Detecting Trisomy

Published - Written by Rena Xu

A simple prenatal blood test made national headlines last year after a study published in NEJM reported its superiority to standard prenatal screening. The test, called cell-free fetal DNA (cfDNA), identified common trisomies (21, 18, and 13) by detecting fragments of fetal DNA in maternal blood. Screening could be done early in a pregnancy and at no risk to the fetus.

While cfDNA was already recognized as a more effective screen for “high-risk” pregnancies, experts had cautioned that it was not recommended for everyone. Last year’s study, which enrolled relatively low-risk women, suggested it might in fact be a better screen across the board. This week, NEJM reports findings from a second and larger multicenter study confirming that cfDNA is superior to routine screening for detecting trisomies among pregnant women in general.

In this study, over 15,000 pregnant women who were between 10 and 14 weeks’ gestation underwent cfDNA testing in addition to standard screening. Participants were informed of the standard screening results but kept blinded to the cfDNA results. Birth outcomes were then determined based on diagnostic genetic testing or newborn exam.

Among pregnancies with an interpretable cfDNA result, there were thirty-eight cases of trisomy 21. The cfDNA assay identified all of them – it was 100% sensitive — whereas standard screening only identified thirty out of the thirty-eight cases, for a sensitivity of 79%. Additionally, the rate of false positives was nearly a hundred times lower with cfDNA: there were only nine false-positive cases, versus 854 with standard screening. All told, the positive predictive value of cfDNA was nearly 81%, whereas for standard screening it was 3.4%.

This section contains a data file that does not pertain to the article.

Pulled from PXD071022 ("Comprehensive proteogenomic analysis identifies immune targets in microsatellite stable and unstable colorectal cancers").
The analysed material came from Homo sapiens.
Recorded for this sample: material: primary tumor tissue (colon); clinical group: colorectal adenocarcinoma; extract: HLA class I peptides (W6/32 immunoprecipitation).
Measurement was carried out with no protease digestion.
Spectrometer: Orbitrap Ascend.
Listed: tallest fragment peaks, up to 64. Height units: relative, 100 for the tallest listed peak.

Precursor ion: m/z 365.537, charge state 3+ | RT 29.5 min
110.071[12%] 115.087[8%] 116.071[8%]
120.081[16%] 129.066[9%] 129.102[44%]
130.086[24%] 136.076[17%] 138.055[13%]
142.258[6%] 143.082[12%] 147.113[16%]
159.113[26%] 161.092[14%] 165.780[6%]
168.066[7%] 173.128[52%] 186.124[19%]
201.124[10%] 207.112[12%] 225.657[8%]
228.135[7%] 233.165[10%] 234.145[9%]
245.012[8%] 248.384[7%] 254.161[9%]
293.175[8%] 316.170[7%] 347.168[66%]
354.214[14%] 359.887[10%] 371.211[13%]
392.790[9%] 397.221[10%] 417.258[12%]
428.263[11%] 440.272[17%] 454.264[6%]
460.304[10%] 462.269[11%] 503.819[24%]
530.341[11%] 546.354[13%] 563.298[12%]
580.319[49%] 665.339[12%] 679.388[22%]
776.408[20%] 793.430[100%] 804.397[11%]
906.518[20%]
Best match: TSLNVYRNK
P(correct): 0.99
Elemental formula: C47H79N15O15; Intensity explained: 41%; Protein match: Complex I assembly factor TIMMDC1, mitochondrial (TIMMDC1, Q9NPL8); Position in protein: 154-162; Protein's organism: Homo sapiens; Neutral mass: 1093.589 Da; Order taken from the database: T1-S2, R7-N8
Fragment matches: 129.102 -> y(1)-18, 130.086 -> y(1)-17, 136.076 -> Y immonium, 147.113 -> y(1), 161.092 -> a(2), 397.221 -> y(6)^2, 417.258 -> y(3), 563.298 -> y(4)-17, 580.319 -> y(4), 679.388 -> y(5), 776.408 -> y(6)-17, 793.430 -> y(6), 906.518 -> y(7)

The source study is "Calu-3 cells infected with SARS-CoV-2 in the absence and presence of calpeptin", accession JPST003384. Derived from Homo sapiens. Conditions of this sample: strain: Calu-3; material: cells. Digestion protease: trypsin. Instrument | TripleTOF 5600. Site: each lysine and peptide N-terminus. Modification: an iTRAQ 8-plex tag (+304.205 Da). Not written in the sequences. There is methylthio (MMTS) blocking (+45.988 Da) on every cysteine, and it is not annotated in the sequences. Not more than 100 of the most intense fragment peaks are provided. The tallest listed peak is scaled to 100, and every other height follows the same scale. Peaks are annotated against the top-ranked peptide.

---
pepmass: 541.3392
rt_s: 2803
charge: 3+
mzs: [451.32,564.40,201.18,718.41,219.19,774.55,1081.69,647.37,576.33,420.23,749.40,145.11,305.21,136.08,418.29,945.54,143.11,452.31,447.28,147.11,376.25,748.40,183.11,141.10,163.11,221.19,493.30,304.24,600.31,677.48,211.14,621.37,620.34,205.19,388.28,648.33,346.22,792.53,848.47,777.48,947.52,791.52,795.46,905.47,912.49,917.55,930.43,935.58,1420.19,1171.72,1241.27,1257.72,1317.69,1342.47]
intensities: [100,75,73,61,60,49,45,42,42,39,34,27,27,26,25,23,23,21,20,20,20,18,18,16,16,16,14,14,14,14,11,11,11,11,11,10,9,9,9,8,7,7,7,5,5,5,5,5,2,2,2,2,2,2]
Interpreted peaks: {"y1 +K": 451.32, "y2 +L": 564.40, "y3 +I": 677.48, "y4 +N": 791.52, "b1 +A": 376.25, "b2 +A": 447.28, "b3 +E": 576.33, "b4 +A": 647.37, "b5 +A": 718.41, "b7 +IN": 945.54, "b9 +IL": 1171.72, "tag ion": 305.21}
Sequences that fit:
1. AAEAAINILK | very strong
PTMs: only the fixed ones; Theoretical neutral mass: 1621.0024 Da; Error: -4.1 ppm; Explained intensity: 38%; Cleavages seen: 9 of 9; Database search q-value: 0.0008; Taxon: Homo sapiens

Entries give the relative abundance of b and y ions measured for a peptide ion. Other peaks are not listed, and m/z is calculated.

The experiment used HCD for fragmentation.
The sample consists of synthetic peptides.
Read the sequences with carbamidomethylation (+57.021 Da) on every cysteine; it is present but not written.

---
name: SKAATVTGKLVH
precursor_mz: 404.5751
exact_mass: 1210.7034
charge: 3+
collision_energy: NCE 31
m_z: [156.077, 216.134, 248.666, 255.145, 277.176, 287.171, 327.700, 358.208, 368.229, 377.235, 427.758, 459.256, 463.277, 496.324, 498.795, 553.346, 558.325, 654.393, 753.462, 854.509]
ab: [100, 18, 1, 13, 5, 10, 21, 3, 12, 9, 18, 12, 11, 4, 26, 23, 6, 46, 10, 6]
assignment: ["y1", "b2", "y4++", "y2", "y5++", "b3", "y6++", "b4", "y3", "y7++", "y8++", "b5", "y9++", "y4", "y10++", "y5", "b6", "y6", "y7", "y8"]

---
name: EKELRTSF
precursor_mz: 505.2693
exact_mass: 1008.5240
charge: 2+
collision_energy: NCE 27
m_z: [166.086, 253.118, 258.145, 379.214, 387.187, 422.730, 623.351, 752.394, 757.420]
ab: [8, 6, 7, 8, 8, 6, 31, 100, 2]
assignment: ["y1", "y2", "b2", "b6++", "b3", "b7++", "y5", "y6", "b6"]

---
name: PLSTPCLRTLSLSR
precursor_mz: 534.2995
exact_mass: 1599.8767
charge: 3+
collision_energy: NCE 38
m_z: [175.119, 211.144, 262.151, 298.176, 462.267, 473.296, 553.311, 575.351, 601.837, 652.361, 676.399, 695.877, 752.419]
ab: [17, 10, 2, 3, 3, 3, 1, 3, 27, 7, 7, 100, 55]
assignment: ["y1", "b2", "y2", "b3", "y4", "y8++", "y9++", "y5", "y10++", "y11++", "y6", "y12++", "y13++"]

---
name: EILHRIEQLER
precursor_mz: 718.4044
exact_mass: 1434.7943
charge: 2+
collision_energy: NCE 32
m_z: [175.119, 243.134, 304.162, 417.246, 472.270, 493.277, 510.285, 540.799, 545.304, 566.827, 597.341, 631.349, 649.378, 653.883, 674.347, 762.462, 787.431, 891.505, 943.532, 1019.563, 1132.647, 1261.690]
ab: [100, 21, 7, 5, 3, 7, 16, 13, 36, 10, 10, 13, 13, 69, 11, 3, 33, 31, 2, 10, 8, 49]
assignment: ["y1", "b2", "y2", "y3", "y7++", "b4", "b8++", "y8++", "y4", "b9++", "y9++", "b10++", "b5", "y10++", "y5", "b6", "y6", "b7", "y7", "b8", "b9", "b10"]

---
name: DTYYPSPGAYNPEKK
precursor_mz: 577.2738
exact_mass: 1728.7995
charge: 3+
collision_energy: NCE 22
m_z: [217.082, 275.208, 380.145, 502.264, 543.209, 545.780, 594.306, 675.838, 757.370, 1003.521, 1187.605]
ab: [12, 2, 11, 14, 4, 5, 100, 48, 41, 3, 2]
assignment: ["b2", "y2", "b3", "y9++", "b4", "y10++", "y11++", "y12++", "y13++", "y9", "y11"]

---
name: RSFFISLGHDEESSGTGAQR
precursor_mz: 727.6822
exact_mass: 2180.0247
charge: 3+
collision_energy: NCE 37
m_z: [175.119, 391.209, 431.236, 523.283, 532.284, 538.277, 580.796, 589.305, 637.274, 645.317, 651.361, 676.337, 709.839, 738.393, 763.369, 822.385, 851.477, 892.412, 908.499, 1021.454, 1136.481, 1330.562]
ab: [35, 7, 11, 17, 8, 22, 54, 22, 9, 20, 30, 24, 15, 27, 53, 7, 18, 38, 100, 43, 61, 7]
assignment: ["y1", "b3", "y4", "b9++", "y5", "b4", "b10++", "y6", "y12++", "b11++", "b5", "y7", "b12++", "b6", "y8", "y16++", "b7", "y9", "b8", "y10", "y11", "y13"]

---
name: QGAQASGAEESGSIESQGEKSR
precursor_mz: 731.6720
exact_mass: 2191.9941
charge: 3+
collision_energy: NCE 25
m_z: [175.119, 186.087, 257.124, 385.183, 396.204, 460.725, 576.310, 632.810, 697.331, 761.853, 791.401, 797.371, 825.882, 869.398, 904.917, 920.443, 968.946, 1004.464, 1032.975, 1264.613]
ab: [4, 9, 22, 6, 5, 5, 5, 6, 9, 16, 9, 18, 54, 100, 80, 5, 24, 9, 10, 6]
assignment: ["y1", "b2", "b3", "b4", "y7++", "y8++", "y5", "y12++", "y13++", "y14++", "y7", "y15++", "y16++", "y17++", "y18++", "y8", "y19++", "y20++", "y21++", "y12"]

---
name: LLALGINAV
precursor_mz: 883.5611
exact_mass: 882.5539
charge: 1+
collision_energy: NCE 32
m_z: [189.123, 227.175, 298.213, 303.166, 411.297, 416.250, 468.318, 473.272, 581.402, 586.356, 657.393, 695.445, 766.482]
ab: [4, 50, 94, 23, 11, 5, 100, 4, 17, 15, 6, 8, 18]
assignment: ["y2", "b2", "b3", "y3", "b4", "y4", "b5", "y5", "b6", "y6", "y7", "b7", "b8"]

It should be noted that among three percent of women in the study, a cfDNA result could not be obtained. This was attributed to a low amount of fetal DNA in the maternal blood, or in some cases, to assay variance or failure. Among these 488 women without a cfDNA result, 13 aneuploidies were ultimately found — a higher than average rate, compared to the overall study population. Had these women been included in the study as “not detected” by cfDNA, the calculated effectiveness of the assay would have been lower.

The authors write, “While these data support use of cfDNA screening in women regardless of age or risk status, further cost utility studies are warranted.” Among women who get a negative result with standard screening, nearly 1900 cfDNA tests would need to be done to find a single case of trisomy 21; the costs associated with this would be considerable. On the other hand, reducing the number of false positive results could reduce the need for invasive testing and avoid the associated financial as well as emotional and physical costs.

NEJM associate editor and chief of obstetrics at Massachusetts General Hospital, Dr. Michael Greene states, “Although still a screen and not a definitive diagnostic test, the major advantages of cfDNA screening compared to the prior standard are the increased reassurance that a negative screen really does mean that the fetus is normal and the reduced number of false positives sparing many women invasive diagnostic testing of normal fetuses.”

Ask the authors about this study in the NEJM Group Open Forum on (free registration required).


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